There were a total of 2,006 administrative and priority creditors, of which approximately 75 percent held convenience class claims and did not have to be solicited for plan-voting purposes. As for the remaining 454 administrative and priority creditors, the debtors prepared a consent form that was sent to administrative and priority creditors as part of their disclosure statement, which explained that (1) the Bankruptcy Code required payment in full of all administrative and priority claims in order for a plan to be confirmed unless the claimholder agreed to different treatment, (2) the debtors were unable to pay administrative and priority claims in full, and (3) administrative and priority creditors would receive between 5 and 12 percent of their claims under the terms of their proposed plan if the plan was confirmed. The consent form also advised administrative and priority creditors that unless they agreed to accept the different treatment as proposed by the debtors under the plan, administrative and priority creditors would most likely not receive any distribution, and that the debtors' bankruptcy cases would most likely be dismissed or converted. The consent form gave administrative and priority creditors the following three choices: (1) agree to accept the plan's proposed treatment of a pro-rata share of the claim fund, (2) opt into the convenience class or (3) decline to accept the plan's treatment.
Perhaps the most significant aspect of the consent form was that it contained a clear and conspicuous notice that the debtors intended to ask the bankruptcy court to rule that any administrative or priority creditor that failed to return the consent form will be deemed to have accepted the plan's treatment of his or her claims. The debtors simplified the procedure for the return of the consent forms by allowing administrative and priority creditors to (1) mail the consent forms in the self-addressed stamped envelope they received by the debtors, (2) fax the consent forms to a toll-free number as provided in the consent form or (3) e-mail the information to the e-mail address provided in the consent forms. The consent form also listed a toll-free number for a call center established by the debtors to answer any questions about the consent forms, the treatment of administrative and priority claims or other issues. The debtors also initiated a targeted call campaign whereby each administrative and priority creditor was contacted and urged to return the consent form to the debtors.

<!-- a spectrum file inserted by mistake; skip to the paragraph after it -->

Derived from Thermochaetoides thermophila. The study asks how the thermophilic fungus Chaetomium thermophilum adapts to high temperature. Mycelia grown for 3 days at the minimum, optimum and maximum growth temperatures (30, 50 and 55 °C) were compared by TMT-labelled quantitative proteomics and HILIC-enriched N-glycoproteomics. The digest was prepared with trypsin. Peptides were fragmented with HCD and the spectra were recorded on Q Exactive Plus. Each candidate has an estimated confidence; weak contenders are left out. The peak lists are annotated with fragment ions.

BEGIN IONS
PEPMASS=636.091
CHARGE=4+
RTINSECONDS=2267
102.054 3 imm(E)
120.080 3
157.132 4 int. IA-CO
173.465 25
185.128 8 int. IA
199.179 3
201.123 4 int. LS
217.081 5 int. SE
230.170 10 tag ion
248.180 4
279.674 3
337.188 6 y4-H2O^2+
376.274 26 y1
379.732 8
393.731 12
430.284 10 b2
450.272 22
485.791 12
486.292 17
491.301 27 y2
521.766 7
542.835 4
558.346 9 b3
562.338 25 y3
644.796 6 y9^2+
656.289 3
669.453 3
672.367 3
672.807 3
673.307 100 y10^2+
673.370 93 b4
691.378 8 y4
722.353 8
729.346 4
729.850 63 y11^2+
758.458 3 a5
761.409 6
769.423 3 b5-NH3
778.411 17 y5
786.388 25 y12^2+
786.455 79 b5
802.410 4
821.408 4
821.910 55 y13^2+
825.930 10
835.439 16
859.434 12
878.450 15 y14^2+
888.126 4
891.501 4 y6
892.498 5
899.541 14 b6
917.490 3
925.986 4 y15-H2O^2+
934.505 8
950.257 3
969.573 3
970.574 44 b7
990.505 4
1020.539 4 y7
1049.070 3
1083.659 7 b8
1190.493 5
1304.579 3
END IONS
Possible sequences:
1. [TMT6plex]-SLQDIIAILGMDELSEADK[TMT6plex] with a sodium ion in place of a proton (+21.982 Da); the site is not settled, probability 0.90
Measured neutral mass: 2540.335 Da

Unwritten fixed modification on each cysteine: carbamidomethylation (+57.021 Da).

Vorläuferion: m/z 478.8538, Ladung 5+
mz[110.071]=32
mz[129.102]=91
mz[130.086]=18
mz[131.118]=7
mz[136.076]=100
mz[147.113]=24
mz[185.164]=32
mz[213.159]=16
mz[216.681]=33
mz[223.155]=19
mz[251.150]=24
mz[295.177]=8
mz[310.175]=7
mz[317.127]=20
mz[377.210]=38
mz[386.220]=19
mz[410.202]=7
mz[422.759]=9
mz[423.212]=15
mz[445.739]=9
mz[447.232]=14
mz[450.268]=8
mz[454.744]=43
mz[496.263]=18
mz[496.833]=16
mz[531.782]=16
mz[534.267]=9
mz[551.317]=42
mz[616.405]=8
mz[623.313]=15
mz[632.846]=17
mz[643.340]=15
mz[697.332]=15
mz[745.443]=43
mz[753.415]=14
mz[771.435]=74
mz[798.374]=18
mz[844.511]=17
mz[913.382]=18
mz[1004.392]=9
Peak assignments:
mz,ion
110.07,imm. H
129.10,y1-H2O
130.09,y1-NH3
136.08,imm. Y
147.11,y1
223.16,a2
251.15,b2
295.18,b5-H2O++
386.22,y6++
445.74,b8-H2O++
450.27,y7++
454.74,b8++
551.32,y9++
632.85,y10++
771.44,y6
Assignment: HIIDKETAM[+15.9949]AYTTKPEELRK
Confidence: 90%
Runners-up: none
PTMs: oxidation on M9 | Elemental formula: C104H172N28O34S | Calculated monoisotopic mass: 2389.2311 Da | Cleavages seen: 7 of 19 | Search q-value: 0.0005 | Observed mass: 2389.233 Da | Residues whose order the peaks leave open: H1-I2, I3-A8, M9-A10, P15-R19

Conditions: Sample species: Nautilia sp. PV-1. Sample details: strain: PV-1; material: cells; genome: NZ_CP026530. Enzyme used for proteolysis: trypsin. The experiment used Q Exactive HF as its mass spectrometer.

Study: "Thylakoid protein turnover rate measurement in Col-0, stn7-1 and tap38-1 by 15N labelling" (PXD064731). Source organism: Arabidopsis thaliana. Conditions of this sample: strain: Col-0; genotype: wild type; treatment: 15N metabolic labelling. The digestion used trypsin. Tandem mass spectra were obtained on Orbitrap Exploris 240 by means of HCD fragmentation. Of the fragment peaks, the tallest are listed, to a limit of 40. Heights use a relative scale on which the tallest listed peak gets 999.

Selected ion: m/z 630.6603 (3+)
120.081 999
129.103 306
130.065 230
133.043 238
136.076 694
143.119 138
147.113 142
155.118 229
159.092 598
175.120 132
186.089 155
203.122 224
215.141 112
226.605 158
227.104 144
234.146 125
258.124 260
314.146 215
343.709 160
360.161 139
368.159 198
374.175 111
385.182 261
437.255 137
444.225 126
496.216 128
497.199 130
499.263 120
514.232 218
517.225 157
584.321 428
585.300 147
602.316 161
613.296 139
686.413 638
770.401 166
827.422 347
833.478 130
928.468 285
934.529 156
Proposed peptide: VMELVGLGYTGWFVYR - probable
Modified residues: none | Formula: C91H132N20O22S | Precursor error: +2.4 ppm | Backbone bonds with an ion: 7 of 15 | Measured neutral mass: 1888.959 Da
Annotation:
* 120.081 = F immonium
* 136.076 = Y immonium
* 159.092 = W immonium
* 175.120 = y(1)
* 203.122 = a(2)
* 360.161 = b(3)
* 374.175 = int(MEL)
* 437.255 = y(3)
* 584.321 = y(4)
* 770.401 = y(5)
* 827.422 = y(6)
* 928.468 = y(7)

Of the 454 administrative and priority creditors, 85 agreed to accept the plan's treatment, 205 opted into the convenience class, 49 settled their claims with the debtors, and eight initially elected not to accept the plan's treatment but later changed their minds and accepted the plan's treatment. The face amount of all the claims held by administrative and priority creditors who accepted the plan's treatment or opted into the convenience class was approximately $48 million. The remaining 107 administrative and priority creditors who did not return the consent forms to the debtors represented $4,529,270 of the face value of their claims.
The debtors nonetheless continued to follow up with each creditor who did not return a consent form, during which time no creditor objected to the debtors' proposed treatment under the plan. Those from this group who responded either stated that they saw no reason to return the consent forms, since they would receive the same treatment under the plan as if they accepted such treatment, or stated that they wanted to have nothing to do with the bankruptcy cases.
The legal issue presented to the bankruptcy court was whether, under §1129(a)(9), it was appropriate to deem the silence of the 107 creditors who did not return the consent forms to the debtors—but, at the same time, did not object to the consent forms or object to the debtors' stated intention to ask the bankruptcy court to treat their silence as consent—as consent to the debtors' proposed treatment of their claims.